TEL AVIV — Israeli executives and security experts have assailed a US arms package that headlined Defense Secretary Chuck Hagel’s visit here last week as high on hype but short on substance, insisting Israel has neither the budget nor operational need for the capabilities promised by Washington.
In his first visit here as Pentagon chief, Hagel said V-22 Ospreys, KC-135 tankers, anti-radiation missiles and advanced radars for Israeli fighters would augment Israel’s qualitative military edge and ensure next-generation air superiority.
At an April 22 press conference with Israeli Defense Minister Moshe Bogey Ya’alon, Hagel said the two chiefs “agreed that the United States will make available to Israel a set of advanced new military capabilities … which the US has not released to any other nation.”
But sources here said such claims are misleading, and questioned the extraordinary publicity generated by typically closed-door deliberations on prospective sales not yet notified to the US Congress.
“It’s one thing to make grand promises, but are these capabilities destined only for us? And are they willing to deliver under terms and conditions that answer our immediate security needs?” said the board chairman of a state-owned defense firm.
“If the answer, as I suspect, is no,” the executive continued, “then you need to ask if our American friends generated the headlines and hype to rationalize their sales of very troubling advanced technology to our neighbors.”
Sources from both countries acknowledged that despite the premature publicity, no agreement has been reached on the arms package. Negotiations on cost, quantities, terms and delivery schedules will only begin in late May or early June.
“The secretary probably meant to say that when the government of Israel is ready, it is welcome to submit letters of request for the mentioned systems,” a US defense source said.
Military planners and industry executives also challenged Hagel’s claim that US systems on offer are destined only for Israel.
Five nations now operate KC-135s, including Saudi Arabia and Turkey, and officials here noted that Israel declined at least twice in the past decade acquisition opportunities due to the prohibitive cost of reconditioning slow and aging tankers.
As for the Osprey, the Pentagon’s V-22 Joint Program Office and Fort Worth, Texas-based Bell-Boeing have been negotiating for more than a year with the United Arab Emirates to forestall a 2018 phase-out of the tilt-rotor production line.
Not a Priority
While Israel’s Ground Forces commander has supported the Air Force’s desire for the V-22, the Israel Defense Forces (IDF) General Staff has not endorsed it as a priority in its upcoming five-year plan.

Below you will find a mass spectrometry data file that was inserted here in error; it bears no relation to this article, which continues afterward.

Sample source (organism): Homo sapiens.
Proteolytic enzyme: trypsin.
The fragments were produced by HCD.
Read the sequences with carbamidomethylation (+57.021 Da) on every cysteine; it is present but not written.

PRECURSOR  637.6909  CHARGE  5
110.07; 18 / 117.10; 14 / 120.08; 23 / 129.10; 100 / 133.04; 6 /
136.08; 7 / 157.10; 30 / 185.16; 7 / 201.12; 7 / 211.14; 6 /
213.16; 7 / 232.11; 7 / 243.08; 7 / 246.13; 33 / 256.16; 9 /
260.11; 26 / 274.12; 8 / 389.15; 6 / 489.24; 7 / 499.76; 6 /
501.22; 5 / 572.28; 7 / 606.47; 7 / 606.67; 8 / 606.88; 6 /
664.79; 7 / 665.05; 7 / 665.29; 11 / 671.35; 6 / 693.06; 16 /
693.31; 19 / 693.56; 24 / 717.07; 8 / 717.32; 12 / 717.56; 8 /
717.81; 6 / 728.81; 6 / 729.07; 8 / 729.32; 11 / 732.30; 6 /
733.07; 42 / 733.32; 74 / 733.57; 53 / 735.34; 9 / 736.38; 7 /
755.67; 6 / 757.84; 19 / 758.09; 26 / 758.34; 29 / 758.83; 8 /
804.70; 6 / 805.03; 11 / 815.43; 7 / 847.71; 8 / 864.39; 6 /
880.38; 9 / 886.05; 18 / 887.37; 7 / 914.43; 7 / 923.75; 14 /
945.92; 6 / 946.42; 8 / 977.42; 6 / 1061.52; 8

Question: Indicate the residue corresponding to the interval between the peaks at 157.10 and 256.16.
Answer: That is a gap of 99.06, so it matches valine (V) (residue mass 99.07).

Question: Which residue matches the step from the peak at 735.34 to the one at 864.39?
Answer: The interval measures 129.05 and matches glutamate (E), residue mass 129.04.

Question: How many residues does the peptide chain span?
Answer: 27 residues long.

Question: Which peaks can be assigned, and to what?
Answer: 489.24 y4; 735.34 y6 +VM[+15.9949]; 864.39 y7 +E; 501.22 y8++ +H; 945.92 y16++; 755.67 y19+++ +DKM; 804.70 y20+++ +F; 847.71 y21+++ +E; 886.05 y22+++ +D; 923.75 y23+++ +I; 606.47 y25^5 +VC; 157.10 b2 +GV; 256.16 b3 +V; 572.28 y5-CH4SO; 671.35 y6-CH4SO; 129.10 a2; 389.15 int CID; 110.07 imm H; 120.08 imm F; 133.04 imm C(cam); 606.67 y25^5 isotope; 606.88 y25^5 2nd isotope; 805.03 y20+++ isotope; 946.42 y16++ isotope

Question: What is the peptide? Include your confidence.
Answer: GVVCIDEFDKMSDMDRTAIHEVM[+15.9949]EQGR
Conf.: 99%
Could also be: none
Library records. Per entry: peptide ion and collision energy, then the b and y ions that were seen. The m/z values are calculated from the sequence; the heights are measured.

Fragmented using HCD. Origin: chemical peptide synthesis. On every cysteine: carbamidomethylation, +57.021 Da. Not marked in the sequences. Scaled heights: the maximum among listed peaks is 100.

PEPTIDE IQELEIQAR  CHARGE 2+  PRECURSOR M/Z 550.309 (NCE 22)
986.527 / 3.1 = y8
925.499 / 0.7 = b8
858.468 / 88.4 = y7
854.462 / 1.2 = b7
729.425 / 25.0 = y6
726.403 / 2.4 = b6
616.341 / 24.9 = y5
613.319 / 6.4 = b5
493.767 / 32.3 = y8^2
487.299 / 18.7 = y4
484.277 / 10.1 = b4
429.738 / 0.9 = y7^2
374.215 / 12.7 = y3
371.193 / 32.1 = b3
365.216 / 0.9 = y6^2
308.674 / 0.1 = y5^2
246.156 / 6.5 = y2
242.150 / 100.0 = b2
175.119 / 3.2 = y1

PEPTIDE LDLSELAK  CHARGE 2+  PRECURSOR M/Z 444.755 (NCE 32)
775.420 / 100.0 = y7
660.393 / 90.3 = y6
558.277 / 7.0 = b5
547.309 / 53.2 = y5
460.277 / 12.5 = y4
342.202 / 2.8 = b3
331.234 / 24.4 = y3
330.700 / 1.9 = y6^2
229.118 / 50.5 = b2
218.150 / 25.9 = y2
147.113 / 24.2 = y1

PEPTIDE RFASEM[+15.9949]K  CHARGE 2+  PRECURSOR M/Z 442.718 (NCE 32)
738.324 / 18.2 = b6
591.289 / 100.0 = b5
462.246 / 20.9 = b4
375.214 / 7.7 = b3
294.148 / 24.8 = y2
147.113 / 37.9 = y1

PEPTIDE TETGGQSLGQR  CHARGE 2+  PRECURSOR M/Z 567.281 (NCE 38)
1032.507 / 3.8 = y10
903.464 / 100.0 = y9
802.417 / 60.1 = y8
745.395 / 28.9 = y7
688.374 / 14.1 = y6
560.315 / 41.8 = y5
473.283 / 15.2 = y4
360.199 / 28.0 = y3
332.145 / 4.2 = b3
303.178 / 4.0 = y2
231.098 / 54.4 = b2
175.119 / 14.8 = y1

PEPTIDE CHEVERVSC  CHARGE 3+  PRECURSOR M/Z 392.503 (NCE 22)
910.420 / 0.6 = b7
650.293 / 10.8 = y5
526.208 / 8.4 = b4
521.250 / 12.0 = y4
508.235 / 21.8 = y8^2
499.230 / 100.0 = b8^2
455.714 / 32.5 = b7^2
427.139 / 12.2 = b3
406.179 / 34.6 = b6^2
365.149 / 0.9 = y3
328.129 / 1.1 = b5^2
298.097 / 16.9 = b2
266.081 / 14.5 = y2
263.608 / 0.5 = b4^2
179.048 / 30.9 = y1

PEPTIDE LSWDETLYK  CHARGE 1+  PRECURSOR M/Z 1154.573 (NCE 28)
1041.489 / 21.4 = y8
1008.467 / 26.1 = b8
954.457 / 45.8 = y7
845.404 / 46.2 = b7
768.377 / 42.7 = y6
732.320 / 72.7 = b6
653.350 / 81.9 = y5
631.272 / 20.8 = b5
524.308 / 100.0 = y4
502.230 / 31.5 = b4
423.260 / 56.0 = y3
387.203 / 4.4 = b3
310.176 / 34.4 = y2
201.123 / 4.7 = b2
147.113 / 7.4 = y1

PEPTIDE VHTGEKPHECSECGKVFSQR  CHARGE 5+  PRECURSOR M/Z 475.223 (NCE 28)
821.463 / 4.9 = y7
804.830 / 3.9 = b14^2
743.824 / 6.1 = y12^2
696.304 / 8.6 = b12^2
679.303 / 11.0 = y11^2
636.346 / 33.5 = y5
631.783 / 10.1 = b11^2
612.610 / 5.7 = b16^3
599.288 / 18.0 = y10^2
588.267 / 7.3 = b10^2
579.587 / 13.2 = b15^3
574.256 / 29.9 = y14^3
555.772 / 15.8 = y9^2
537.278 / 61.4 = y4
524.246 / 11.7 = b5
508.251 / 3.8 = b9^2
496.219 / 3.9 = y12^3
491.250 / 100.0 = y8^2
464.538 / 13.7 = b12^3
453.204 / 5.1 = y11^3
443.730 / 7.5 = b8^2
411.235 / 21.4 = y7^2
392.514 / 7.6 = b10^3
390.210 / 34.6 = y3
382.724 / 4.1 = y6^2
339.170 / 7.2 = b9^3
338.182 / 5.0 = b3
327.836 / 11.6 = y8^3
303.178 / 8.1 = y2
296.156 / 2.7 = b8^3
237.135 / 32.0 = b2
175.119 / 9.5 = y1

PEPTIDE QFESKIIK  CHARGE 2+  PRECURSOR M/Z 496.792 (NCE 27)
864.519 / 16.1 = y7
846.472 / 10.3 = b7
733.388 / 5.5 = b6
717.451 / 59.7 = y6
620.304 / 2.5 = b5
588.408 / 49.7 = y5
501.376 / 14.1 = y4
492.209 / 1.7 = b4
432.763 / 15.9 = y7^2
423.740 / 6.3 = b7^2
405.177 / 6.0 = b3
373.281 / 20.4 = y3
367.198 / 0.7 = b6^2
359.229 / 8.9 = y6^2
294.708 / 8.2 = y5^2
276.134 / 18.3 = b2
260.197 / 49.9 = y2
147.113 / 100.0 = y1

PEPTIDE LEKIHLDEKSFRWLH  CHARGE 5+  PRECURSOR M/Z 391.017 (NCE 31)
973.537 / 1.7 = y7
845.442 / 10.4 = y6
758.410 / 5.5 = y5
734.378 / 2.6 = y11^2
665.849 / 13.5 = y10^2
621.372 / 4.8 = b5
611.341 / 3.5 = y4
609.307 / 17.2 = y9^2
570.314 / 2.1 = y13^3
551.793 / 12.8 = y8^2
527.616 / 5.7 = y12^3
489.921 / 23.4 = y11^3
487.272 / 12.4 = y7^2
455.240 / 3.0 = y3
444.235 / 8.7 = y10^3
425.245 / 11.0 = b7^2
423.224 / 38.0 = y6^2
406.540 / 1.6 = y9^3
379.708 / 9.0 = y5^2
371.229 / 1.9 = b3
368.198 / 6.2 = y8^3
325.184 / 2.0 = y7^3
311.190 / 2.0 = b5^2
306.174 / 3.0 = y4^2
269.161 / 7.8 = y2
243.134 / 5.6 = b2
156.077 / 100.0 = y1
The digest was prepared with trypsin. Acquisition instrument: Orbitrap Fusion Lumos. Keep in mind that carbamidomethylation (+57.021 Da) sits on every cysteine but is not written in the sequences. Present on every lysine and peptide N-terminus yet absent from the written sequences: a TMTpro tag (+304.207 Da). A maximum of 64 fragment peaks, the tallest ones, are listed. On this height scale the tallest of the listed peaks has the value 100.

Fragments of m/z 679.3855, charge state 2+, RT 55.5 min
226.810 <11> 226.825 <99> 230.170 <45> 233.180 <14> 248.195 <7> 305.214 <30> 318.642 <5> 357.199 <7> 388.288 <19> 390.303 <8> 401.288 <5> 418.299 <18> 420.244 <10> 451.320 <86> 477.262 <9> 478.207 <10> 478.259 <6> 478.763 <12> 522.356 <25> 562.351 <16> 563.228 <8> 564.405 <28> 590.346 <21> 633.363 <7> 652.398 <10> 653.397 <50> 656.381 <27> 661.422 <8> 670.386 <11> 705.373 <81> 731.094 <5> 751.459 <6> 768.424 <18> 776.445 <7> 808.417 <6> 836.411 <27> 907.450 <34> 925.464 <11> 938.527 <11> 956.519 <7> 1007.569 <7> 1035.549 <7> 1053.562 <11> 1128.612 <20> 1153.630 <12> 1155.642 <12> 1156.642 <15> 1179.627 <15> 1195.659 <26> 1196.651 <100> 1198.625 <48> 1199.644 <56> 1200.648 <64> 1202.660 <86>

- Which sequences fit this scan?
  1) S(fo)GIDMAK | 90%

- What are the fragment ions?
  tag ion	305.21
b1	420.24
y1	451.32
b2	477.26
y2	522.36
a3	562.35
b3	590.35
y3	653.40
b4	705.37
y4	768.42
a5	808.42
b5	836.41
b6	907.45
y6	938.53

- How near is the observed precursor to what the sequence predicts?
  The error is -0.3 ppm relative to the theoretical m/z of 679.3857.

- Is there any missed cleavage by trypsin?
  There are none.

Maj. Gen. Nimrod Sheffer, IDF chief of planning, did not mention the V-22 in his April 23 presentation of the military’s multiyear plan at a security conference.
When asked by retired Maj. Gen. Amos Yadlin, director of Israel’s Institute for National Security Studies (INSS), why the V-22 wasn’t included, Sheffer replied, “The program I presented here didn’t mention V-22 since it is a very recent development.”
The tilt-rotor offers “capabilities that the state of Israel does not currently have,” but , without additional funding, the plan could not accommodate the V-22.
Referring to US commitments to begin negotiations toward a 10-year agreement to extend military aid through 2027, Sheffer said, “There may be add-ons to the American contributions, and this was discussed by President [Barack] Obama and the US secretary of defense.”
A senior MoD official said Israel hopes to acquire up to eight V-22s soon, with some $800 million in funding to come from the 10-year agreement under negotiation.
After Hagel’s press conference here, the official said MoD would discuss “all kinds of possible scenarios ... to see if we can defer payment on early deliveries.”
Too Late for Iran
Defense planners say other elements of the Pentagon’s preapproved package would extend Israel’s long-range capabilities but not soon enough to make a difference in a prospective attack on Iran.
Yadlin, a former head of Israeli military intelligence, said Israel must decide soon whether to use force against Iran.
“Israel is rapidly nearing the crossroads where it will have to decide whether to live with [an Iranian nuclear bomb] or go for a bombing operation,” Yadlin said.
Even if Washington quickly provided additional short-term emergency funding, experts here said it would take a year or longer to integrate and certify the new capabilities for operational contingencies.
Preliminary talks are focusing on active electronically scanned array radars to be retrofitted into F-15Is and three relatively newer versions of US Air Force KC-135R refuelers scheduled for deactivation.
Another element of the prospective package, and the only capability not approved for a foreign customer, involves the US-Italy AGM-88E Advanced Anti-Radiation Guided Missile. According to the US Navy’s Naval Air Command website, the extended-range missile is optimized to destroy enemy integrated air defenses.
With Israel’s window for unilateral action against the Iranian nuclear threat now measured in months, experts here have discredited Pentagon claims that the prospective arms package constitutes a meaningful warning to Iran.
“We believe the president of the United States cannot and will not violate his promise to prevent Iran from developing a nuclear weapon. But the problem is, the Iranians don’t believe him,” Yadlin said.